God’s things are enough
During the Woordfees in our town there were, as usual, many heated debates about many topics under the sun. Philosophers thought and talked long about many difficult subjects. Politicians tried to see where the problem in our country originated and suggested a few quick solutions. Then theologians joined in and questions were asked like did God play rugby and … and …
There is nothing wrong about talking about things and trying to make sense of all those things we do not normally understand. But what we should always remember is that these things shouldn’t ever become so important that we miss the main purpose. Like the Jews in Jesus’ time. They put so much emphasis on tradition and the do’s and don’ts that they missed Jesus.
The writer of Ephesians quickly drew the picture and then dropped the bomb: 11But don’t take any of this for granted. It was only yesterday that you outsiders to God’s ways had no idea of any of this, didn’t know the first thing about the way God works, hadn’t the faintest idea of Christ.
The Jews put the emphasis in the wrong place. Maybe they asked the wrong questions that did not necessarily have a right answer. They focused on the things that people did, instead of focusing on what God does.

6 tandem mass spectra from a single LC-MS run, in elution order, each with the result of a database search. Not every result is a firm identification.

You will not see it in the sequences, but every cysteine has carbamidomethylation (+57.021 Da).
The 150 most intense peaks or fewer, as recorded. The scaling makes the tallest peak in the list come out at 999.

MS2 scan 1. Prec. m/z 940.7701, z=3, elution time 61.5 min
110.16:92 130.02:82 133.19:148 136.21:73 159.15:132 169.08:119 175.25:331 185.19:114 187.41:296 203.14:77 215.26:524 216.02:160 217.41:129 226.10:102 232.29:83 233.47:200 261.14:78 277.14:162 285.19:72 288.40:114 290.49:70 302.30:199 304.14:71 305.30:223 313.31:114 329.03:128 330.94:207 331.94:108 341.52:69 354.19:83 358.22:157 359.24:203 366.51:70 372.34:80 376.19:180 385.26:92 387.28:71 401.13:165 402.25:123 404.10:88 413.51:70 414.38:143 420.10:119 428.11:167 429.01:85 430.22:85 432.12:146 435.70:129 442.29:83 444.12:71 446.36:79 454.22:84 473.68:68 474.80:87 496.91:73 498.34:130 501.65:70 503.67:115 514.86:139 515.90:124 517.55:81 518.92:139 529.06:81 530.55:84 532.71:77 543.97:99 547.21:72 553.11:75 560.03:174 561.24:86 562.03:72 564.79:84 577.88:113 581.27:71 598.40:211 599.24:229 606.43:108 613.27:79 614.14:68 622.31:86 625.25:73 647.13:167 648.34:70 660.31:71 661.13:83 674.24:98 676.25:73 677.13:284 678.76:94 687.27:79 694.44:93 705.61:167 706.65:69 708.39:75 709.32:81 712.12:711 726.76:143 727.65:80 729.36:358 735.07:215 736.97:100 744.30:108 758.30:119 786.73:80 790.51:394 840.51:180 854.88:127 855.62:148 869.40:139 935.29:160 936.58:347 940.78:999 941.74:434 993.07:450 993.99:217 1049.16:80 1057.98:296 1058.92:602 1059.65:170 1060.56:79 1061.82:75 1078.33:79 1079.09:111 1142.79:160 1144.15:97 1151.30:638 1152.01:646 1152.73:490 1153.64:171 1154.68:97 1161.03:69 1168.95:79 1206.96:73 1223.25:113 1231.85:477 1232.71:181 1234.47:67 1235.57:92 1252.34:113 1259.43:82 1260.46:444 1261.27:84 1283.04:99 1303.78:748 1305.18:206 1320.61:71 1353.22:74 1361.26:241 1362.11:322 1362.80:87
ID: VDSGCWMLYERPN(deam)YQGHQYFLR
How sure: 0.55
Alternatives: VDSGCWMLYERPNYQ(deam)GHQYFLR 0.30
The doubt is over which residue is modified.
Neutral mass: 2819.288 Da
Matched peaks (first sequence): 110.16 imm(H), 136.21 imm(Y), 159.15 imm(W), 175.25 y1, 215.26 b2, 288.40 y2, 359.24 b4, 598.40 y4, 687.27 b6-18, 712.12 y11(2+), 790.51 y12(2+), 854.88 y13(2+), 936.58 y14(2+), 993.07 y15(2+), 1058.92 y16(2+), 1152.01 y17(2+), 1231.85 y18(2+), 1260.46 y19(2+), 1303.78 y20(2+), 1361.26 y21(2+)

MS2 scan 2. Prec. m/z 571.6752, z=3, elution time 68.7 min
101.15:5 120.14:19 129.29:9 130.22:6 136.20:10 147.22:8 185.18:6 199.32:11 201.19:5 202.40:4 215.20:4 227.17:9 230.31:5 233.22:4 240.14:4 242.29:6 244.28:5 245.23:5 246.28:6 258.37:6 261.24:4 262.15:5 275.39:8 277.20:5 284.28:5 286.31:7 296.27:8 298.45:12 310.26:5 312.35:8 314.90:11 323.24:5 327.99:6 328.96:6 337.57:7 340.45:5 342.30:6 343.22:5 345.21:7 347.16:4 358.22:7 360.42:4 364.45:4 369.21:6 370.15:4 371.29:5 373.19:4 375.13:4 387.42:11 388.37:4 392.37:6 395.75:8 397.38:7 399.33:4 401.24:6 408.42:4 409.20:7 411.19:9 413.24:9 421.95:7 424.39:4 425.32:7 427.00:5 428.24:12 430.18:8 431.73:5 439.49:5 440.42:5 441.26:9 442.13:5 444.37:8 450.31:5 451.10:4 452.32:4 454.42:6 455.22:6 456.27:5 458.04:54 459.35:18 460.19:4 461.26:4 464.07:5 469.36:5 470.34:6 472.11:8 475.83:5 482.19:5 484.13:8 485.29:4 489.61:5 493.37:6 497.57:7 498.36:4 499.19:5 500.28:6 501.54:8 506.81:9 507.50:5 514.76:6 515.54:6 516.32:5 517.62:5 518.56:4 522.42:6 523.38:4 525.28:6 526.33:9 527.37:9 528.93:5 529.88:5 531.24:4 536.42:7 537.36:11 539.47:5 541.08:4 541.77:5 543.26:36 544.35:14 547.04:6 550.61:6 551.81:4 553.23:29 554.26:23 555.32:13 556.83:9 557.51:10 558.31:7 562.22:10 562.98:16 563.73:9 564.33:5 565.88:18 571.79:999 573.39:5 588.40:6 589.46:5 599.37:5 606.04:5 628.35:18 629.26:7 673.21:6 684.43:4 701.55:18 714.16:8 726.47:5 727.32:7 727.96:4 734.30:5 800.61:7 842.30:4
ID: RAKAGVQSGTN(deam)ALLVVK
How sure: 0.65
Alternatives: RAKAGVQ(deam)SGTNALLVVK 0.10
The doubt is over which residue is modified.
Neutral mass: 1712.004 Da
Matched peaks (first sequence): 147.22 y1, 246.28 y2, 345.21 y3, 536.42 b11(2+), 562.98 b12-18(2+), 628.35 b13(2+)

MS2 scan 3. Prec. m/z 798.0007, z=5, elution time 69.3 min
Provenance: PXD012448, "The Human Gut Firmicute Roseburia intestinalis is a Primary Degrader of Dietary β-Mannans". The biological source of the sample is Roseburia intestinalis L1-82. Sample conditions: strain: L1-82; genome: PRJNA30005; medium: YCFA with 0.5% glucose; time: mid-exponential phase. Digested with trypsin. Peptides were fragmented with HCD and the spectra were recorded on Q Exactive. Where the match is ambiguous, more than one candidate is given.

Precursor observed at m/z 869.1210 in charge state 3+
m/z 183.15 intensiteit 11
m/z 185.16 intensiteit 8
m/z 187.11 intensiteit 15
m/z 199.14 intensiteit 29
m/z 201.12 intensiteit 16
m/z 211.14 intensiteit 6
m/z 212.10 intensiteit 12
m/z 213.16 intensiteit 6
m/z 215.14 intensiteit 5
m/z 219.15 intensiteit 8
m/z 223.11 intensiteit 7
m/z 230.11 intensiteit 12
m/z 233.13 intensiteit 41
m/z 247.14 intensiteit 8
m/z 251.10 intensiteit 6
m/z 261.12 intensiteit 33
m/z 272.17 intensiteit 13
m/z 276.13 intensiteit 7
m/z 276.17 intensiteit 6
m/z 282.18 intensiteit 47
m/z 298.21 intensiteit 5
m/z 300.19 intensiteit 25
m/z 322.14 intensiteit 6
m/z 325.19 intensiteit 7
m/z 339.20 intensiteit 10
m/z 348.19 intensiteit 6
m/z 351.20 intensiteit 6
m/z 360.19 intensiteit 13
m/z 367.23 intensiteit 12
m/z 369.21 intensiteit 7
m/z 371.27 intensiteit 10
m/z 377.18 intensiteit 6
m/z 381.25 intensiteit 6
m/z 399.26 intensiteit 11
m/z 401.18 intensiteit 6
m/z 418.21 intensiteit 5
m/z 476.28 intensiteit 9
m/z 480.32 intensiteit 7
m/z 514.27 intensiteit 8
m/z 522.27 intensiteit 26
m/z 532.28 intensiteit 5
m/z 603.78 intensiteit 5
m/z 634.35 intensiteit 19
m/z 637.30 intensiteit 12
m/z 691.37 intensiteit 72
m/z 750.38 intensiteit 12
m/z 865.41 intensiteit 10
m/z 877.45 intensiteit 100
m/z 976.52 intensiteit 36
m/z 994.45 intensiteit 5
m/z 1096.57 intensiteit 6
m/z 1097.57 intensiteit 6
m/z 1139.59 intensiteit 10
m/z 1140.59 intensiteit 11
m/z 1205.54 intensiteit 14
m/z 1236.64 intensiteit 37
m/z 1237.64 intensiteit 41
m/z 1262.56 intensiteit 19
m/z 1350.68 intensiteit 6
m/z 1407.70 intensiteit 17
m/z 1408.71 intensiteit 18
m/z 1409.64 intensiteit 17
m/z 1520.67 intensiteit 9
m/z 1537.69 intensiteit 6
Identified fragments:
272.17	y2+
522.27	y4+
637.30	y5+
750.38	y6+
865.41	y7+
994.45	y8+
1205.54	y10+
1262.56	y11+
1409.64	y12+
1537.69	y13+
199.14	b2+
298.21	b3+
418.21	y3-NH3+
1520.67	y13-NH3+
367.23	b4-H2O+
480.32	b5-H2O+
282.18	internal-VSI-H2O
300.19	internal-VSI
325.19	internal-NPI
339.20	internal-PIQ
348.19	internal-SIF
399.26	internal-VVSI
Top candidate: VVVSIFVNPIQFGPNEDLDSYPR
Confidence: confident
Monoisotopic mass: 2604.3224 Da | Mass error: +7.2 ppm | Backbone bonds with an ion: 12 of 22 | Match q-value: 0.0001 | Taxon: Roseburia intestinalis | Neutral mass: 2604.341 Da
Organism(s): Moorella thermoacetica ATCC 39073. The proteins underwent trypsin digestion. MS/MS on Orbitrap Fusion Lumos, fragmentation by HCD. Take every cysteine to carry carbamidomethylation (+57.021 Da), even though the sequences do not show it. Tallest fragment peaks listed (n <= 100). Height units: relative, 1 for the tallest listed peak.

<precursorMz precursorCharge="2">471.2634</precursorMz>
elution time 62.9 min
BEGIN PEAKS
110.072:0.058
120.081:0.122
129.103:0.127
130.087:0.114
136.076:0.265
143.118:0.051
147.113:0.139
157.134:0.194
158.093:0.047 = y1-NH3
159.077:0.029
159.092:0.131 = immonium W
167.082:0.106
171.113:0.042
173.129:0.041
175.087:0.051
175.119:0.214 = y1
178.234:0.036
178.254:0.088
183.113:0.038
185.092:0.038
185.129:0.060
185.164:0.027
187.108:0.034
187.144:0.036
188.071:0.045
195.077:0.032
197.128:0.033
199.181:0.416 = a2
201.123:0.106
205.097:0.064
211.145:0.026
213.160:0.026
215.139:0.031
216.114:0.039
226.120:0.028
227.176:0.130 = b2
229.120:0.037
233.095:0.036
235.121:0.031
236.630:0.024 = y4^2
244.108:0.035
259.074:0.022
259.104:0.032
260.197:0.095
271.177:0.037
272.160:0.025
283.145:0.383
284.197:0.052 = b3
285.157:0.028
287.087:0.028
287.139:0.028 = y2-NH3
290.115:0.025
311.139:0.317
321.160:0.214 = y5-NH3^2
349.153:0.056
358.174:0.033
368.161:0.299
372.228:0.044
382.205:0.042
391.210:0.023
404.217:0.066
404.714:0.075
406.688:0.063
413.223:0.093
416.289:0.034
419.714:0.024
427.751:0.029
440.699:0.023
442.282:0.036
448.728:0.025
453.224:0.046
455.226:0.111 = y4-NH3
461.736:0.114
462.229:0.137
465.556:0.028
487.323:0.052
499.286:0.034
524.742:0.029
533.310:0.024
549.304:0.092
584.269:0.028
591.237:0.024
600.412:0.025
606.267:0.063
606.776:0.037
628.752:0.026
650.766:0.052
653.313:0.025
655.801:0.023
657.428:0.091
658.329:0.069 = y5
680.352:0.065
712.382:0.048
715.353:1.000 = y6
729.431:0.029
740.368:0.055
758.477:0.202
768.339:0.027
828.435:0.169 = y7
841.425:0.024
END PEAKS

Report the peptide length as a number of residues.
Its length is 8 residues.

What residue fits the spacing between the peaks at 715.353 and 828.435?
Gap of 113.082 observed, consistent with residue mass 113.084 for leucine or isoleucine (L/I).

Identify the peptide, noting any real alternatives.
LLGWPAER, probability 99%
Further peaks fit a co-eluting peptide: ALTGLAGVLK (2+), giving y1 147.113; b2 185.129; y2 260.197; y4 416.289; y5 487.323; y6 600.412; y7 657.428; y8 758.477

Experience has shown us that our own attempts aren’t efficient. Our plans fail and eventually achieve nothing. But God’s plans always work out. God’s plans have been proven through the ages. We should actually be so grateful that it doesn’t depend on us whether or not we go to heaven, but on God. We only have a chance to be saved because of God’s plan.
We were lost, but then God came … 12You knew nothing of that rich history of God’s covenants and promises in Israel, hadn’t a clue about what God was doing in the world at large. 13 Now because of Christ—dying that death, shedding that blood—you who were once out of it altogether are in on everything.
Not what man achieved. The whole attempt to save us comes from God. And we must concentrate on that.
On my way to Yzerfontein I picked up an elderly woman along the way. She was on her way to Darling. When I stopped to pick her up, I saw her putting her hands together thanking the Lord for the lift.
She had cancer of the throat and had to talk through a tube. She gestured how grateful she was that I had stopped, because you see, she had prayed and knew that the Father would provide.
A CD of Drie van die Bestes was playing in the car and the next song was: My eyes can see the glory of the coming of the Lord!
The two of us sang along. I sang and she gestured with her hands, because she had no voice.
With the tears running down my face I struggled to see the road ahead. I haven’t felt so small and humble for a long time.
This woman understands what it is like to live close to God. She doesn’t have much, not even a voice, but still she believes and trusts in God. She believes everything comes from God. She doesn’t have any manmade things to cling to. Everything she has she has out of grace and that is sufficient for her. Jesus’ blood is more than enough.
How much do you depend on manmade things?
How much do you trust in God alone?
Is Jesus’ blood enough?
Thank you, Father, for your Son’s blood that reconciled me with You. Thank you that I can know that nothing more is required for my salvation. I trust that You will walk the road with me so that I can live a life of obedience to You. Amen